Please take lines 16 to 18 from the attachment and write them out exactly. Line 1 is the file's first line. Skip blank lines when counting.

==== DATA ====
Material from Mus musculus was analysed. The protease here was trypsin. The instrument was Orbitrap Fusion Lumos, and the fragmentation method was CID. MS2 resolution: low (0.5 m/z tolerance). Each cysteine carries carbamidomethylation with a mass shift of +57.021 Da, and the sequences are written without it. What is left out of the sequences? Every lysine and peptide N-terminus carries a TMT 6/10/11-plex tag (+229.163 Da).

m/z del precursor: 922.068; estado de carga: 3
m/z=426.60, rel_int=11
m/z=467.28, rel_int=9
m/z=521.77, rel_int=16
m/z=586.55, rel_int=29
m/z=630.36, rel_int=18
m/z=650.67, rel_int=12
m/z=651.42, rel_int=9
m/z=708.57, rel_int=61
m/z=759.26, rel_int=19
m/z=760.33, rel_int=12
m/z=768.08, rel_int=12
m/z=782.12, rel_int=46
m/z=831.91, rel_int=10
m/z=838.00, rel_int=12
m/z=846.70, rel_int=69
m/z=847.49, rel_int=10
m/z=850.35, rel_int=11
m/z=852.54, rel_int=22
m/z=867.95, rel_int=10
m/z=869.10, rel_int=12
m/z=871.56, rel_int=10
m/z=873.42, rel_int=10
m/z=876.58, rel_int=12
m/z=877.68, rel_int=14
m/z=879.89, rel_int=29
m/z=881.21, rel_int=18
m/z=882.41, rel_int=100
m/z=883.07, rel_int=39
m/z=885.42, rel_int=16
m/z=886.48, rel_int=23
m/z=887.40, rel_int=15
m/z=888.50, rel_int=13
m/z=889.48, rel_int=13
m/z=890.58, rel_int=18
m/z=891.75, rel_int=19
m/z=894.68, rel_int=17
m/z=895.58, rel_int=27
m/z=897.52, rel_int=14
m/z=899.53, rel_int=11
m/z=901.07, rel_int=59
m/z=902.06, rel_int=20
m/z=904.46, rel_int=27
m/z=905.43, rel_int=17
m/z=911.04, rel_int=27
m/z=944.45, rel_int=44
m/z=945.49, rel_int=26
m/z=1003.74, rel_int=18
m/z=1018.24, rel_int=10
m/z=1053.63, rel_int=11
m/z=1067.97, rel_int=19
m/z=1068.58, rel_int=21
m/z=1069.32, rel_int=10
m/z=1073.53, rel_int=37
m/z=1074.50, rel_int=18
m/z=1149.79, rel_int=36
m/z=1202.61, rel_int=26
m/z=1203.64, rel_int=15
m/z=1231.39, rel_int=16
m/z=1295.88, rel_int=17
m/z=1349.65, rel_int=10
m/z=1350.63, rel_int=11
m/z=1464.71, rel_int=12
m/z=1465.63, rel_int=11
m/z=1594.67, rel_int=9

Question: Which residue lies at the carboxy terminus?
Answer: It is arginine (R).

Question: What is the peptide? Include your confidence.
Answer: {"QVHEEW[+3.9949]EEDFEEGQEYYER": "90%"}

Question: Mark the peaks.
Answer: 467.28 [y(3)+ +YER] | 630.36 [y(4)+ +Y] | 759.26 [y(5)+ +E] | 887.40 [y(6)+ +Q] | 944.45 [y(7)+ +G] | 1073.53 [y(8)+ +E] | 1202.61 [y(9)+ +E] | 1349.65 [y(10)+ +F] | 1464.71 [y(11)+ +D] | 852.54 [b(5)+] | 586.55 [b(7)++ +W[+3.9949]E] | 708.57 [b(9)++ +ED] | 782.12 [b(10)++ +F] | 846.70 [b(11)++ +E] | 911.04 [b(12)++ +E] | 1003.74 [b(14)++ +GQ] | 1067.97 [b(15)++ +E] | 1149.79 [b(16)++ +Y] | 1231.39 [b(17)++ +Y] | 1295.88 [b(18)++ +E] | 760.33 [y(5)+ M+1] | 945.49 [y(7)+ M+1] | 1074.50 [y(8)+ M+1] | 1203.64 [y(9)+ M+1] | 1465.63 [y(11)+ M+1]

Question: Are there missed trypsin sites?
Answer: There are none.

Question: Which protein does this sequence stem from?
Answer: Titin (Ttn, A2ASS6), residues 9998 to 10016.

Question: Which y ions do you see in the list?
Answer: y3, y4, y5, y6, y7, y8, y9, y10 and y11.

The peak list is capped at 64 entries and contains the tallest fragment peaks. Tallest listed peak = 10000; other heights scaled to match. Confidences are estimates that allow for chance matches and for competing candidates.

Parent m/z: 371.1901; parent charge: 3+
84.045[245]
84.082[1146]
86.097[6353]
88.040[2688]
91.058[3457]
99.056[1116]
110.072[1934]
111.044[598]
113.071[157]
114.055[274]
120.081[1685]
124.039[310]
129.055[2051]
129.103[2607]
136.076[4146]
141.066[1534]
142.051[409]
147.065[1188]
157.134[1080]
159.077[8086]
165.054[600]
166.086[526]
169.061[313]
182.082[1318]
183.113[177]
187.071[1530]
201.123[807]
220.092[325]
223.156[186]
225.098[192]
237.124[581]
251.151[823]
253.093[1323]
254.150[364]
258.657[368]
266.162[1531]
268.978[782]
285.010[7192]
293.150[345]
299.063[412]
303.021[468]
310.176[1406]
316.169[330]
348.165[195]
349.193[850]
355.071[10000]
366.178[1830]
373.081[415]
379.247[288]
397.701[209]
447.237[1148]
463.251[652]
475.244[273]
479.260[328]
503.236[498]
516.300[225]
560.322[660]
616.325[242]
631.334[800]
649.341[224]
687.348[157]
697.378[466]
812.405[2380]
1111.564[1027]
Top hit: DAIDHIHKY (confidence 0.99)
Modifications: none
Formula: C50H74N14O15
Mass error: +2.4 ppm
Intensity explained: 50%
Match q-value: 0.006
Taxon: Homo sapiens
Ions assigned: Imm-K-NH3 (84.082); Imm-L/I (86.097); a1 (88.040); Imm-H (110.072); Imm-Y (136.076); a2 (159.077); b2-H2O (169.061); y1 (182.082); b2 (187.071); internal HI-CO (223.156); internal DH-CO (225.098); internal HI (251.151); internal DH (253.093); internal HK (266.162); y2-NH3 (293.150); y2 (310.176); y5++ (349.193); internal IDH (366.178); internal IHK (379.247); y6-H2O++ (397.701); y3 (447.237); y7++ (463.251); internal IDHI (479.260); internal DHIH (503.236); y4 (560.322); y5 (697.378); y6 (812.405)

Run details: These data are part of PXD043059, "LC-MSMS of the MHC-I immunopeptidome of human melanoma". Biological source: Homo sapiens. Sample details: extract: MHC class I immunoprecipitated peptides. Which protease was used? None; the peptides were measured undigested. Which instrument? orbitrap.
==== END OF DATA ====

m/z=838.00, rel_int=12
m/z=846.70, rel_int=69
m/z=847.49, rel_int=10